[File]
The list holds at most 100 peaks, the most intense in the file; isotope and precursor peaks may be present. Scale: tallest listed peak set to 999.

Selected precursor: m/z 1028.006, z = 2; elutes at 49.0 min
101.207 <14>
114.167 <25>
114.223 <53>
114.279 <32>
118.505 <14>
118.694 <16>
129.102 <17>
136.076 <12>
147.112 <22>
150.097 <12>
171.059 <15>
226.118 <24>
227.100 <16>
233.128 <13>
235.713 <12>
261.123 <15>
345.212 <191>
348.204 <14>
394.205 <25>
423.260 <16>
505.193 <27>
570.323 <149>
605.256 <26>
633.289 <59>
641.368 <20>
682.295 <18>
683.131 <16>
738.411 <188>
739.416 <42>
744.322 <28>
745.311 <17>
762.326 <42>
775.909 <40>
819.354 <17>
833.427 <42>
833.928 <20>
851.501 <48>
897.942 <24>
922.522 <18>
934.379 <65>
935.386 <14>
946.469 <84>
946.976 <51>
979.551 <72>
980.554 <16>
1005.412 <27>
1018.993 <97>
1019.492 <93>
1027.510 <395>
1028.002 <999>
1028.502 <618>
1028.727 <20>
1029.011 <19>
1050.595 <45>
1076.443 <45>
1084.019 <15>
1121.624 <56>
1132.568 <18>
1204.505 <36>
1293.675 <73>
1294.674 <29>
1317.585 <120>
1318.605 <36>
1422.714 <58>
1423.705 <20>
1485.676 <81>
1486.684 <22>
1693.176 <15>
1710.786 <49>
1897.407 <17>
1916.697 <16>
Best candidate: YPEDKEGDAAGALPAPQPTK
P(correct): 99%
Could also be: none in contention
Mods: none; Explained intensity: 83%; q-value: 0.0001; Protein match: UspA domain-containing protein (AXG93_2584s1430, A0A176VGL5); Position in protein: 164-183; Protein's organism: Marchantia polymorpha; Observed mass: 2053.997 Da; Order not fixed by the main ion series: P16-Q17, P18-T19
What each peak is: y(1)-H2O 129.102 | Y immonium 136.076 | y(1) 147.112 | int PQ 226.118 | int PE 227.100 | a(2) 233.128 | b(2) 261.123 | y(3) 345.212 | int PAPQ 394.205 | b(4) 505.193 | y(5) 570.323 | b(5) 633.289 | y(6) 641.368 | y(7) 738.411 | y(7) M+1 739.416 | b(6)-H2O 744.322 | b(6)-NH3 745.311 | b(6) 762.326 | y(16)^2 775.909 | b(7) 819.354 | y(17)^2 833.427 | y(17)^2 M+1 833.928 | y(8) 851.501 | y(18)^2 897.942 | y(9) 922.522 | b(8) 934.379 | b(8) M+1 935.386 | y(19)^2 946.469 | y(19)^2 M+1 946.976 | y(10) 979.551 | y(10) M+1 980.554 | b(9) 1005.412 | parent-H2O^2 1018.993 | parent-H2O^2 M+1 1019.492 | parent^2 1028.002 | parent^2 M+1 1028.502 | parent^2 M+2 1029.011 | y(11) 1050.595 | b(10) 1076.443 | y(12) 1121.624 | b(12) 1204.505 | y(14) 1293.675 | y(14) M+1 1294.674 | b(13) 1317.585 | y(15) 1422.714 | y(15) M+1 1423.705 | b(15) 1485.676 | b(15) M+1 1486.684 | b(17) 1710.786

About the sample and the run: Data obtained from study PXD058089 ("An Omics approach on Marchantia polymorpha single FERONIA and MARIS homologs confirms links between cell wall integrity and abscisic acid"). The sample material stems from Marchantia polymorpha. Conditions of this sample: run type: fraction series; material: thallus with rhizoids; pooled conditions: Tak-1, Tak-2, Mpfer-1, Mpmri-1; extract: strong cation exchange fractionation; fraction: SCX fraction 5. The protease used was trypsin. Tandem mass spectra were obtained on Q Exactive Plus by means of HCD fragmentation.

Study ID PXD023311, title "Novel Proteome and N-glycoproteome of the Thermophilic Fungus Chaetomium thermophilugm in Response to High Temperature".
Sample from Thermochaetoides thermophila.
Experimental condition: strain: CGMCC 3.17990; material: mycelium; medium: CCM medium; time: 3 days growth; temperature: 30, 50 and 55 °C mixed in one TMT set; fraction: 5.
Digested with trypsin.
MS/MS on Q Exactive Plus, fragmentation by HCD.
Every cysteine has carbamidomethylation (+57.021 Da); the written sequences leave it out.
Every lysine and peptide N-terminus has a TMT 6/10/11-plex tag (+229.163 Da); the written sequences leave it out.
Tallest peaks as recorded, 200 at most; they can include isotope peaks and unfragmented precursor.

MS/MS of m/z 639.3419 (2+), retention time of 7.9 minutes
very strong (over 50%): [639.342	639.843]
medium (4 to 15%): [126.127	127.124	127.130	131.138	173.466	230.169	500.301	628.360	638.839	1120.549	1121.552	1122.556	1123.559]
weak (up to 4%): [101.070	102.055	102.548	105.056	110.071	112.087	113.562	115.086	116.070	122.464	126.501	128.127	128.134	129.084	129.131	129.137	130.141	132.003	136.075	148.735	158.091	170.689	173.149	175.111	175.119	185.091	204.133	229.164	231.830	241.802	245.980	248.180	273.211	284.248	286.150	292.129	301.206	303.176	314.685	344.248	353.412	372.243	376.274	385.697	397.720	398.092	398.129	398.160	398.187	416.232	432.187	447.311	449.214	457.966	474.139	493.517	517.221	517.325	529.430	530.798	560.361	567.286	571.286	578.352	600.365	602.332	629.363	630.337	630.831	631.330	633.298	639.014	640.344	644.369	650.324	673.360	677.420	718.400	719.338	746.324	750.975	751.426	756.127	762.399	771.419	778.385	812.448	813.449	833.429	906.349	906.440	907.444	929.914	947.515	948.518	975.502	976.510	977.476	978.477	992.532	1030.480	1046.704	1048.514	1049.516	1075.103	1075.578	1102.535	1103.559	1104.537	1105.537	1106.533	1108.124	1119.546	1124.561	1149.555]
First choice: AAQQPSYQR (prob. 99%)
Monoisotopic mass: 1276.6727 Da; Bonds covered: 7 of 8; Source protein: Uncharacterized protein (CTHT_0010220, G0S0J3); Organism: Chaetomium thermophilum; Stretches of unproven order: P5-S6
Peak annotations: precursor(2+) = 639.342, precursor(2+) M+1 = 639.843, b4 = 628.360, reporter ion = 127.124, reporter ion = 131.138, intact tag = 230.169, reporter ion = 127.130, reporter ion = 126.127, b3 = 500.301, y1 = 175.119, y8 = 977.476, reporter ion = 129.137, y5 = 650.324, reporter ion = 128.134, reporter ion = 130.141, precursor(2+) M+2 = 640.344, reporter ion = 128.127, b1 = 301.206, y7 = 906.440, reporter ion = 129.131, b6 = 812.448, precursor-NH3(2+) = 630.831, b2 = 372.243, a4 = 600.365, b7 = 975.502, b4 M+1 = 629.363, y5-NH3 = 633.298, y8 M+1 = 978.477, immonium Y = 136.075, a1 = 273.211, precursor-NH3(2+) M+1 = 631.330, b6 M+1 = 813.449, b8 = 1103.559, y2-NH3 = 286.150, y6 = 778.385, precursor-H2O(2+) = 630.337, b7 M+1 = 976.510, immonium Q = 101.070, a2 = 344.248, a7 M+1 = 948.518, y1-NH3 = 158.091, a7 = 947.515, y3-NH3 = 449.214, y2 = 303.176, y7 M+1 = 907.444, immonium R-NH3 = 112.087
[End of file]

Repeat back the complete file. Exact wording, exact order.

The list holds at most 100 peaks, the most intense in the file; isotope and precursor peaks may be present. Scale: tallest listed peak set to 999.

Selected precursor: m/z 1028.006, z = 2; elutes at 49.0 min
101.207 <14>
114.167 <25>
114.223 <53>
114.279 <32>
118.505 <14>
118.694 <16>
129.102 <17>
136.076 <12>
147.112 <22>
150.097 <12>
171.059 <15>
226.118 <24>
227.100 <16>
233.128 <13>
235.713 <12>
261.123 <15>
345.212 <191>
348.204 <14>
394.205 <25>
423.260 <16>
505.193 <27>
570.323 <149>
605.256 <26>
633.289 <59>
641.368 <20>
682.295 <18>
683.131 <16>
738.411 <188>
739.416 <42>
744.322 <28>
745.311 <17>
762.326 <42>
775.909 <40>
819.354 <17>
833.427 <42>
833.928 <20>
851.501 <48>
897.942 <24>
922.522 <18>
934.379 <65>
935.386 <14>
946.469 <84>
946.976 <51>
979.551 <72>
980.554 <16>
1005.412 <27>
1018.993 <97>
1019.492 <93>
1027.510 <395>
1028.002 <999>
1028.502 <618>
1028.727 <20>
1029.011 <19>
1050.595 <45>
1076.443 <45>
1084.019 <15>
1121.624 <56>
1132.568 <18>
1204.505 <36>
1293.675 <73>
1294.674 <29>
1317.585 <120>
1318.605 <36>
1422.714 <58>
1423.705 <20>
1485.676 <81>
1486.684 <22>
1693.176 <15>
1710.786 <49>
1897.407 <17>
1916.697 <16>
Best candidate: YPEDKEGDAAGALPAPQPTK
P(correct): 99%
Could also be: none in contention
Mods: none; Explained intensity: 83%; q-value: 0.0001; Protein match: UspA domain-containing protein (AXG93_2584s1430, A0A176VGL5); Position in protein: 164-183; Protein's organism: Marchantia polymorpha; Observed mass: 2053.997 Da; Order not fixed by the main ion series: P16-Q17, P18-T19
What each peak is: y(1)-H2O 129.102 | Y immonium 136.076 | y(1) 147.112 | int PQ 226.118 | int PE 227.100 | a(2) 233.128 | b(2) 261.123 | y(3) 345.212 | int PAPQ 394.205 | b(4) 505.193 | y(5) 570.323 | b(5) 633.289 | y(6) 641.368 | y(7) 738.411 | y(7) M+1 739.416 | b(6)-H2O 744.322 | b(6)-NH3 745.311 | b(6) 762.326 | y(16)^2 775.909 | b(7) 819.354 | y(17)^2 833.427 | y(17)^2 M+1 833.928 | y(8) 851.501 | y(18)^2 897.942 | y(9) 922.522 | b(8) 934.379 | b(8) M+1 935.386 | y(19)^2 946.469 | y(19)^2 M+1 946.976 | y(10) 979.551 | y(10) M+1 980.554 | b(9) 1005.412 | parent-H2O^2 1018.993 | parent-H2O^2 M+1 1019.492 | parent^2 1028.002 | parent^2 M+1 1028.502 | parent^2 M+2 1029.011 | y(11) 1050.595 | b(10) 1076.443 | y(12) 1121.624 | b(12) 1204.505 | y(14) 1293.675 | y(14) M+1 1294.674 | b(13) 1317.585 | y(15) 1422.714 | y(15) M+1 1423.705 | b(15) 1485.676 | b(15) M+1 1486.684 | b(17) 1710.786

About the sample and the run: Data obtained from study PXD058089 ("An Omics approach on Marchantia polymorpha single FERONIA and MARIS homologs confirms links between cell wall integrity and abscisic acid"). The sample material stems from Marchantia polymorpha. Conditions of this sample: run type: fraction series; material: thallus with rhizoids; pooled conditions: Tak-1, Tak-2, Mpfer-1, Mpmri-1; extract: strong cation exchange fractionation; fraction: SCX fraction 5. The protease used was trypsin. Tandem mass spectra were obtained on Q Exactive Plus by means of HCD fragmentation.

Study ID PXD023311, title "Novel Proteome and N-glycoproteome of the Thermophilic Fungus Chaetomium thermophilugm in Response to High Temperature".
Sample from Thermochaetoides thermophila.
Experimental condition: strain: CGMCC 3.17990; material: mycelium; medium: CCM medium; time: 3 days growth; temperature: 30, 50 and 55 °C mixed in one TMT set; fraction: 5.
Digested with trypsin.
MS/MS on Q Exactive Plus, fragmentation by HCD.
Every cysteine has carbamidomethylation (+57.021 Da); the written sequences leave it out.
Every lysine and peptide N-terminus has a TMT 6/10/11-plex tag (+229.163 Da); the written sequences leave it out.
Tallest peaks as recorded, 200 at most; they can include isotope peaks and unfragmented precursor.

MS/MS of m/z 639.3419 (2+), retention time of 7.9 minutes
very strong (over 50%): [639.342	639.843]
medium (4 to 15%): [126.127	127.124	127.130	131.138	173.466	230.169	500.301	628.360	638.839	1120.549	1121.552	1122.556	1123.559]
weak (up to 4%): [101.070	102.055	102.548	105.056	110.071	112.087	113.562	115.086	116.070	122.464	126.501	128.127	128.134	129.084	129.131	129.137	130.141	132.003	136.075	148.735	158.091	170.689	173.149	175.111	175.119	185.091	204.133	229.164	231.830	241.802	245.980	248.180	273.211	284.248	286.150	292.129	301.206	303.176	314.685	344.248	353.412	372.243	376.274	385.697	397.720	398.092	398.129	398.160	398.187	416.232	432.187	447.311	449.214	457.966	474.139	493.517	517.221	517.325	529.430	530.798	560.361	567.286	571.286	578.352	600.365	602.332	629.363	630.337	630.831	631.330	633.298	639.014	640.344	644.369	650.324	673.360	677.420	718.400	719.338	746.324	750.975	751.426	756.127	762.399	771.419	778.385	812.448	813.449	833.429	906.349	906.440	907.444	929.914	947.515	948.518	975.502	976.510	977.476	978.477	992.532	1030.480	1046.704	1048.514	1049.516	1075.103	1075.578	1102.535	1103.559	1104.537	1105.537	1106.533	1108.124	1119.546	1124.561	1149.555]
First choice: AAQQPSYQR (prob. 99%)
Monoisotopic mass: 1276.6727 Da; Bonds covered: 7 of 8; Source protein: Uncharacterized protein (CTHT_0010220, G0S0J3); Organism: Chaetomium thermophilum; Stretches of unproven order: P5-S6
Peak annotations: precursor(2+) = 639.342, precursor(2+) M+1 = 639.843, b4 = 628.360, reporter ion = 127.124, reporter ion = 131.138, intact tag = 230.169, reporter ion = 127.130, reporter ion = 126.127, b3 = 500.301, y1 = 175.119, y8 = 977.476, reporter ion = 129.137, y5 = 650.324, reporter ion = 128.134, reporter ion = 130.141, precursor(2+) M+2 = 640.344, reporter ion = 128.127, b1 = 301.206, y7 = 906.440, reporter ion = 129.131, b6 = 812.448, precursor-NH3(2+) = 630.831, b2 = 372.243, a4 = 600.365, b7 = 975.502, b4 M+1 = 629.363, y5-NH3 = 633.298, y8 M+1 = 978.477, immonium Y = 136.075, a1 = 273.211, precursor-NH3(2+) M+1 = 631.330, b6 M+1 = 813.449, b8 = 1103.559, y2-NH3 = 286.150, y6 = 778.385, precursor-H2O(2+) = 630.337, b7 M+1 = 976.510, immonium Q = 101.070, a2 = 344.248, a7 M+1 = 948.518, y1-NH3 = 158.091, a7 = 947.515, y3-NH3 = 449.214, y2 = 303.176, y7 M+1 = 907.444, immonium R-NH3 = 112.087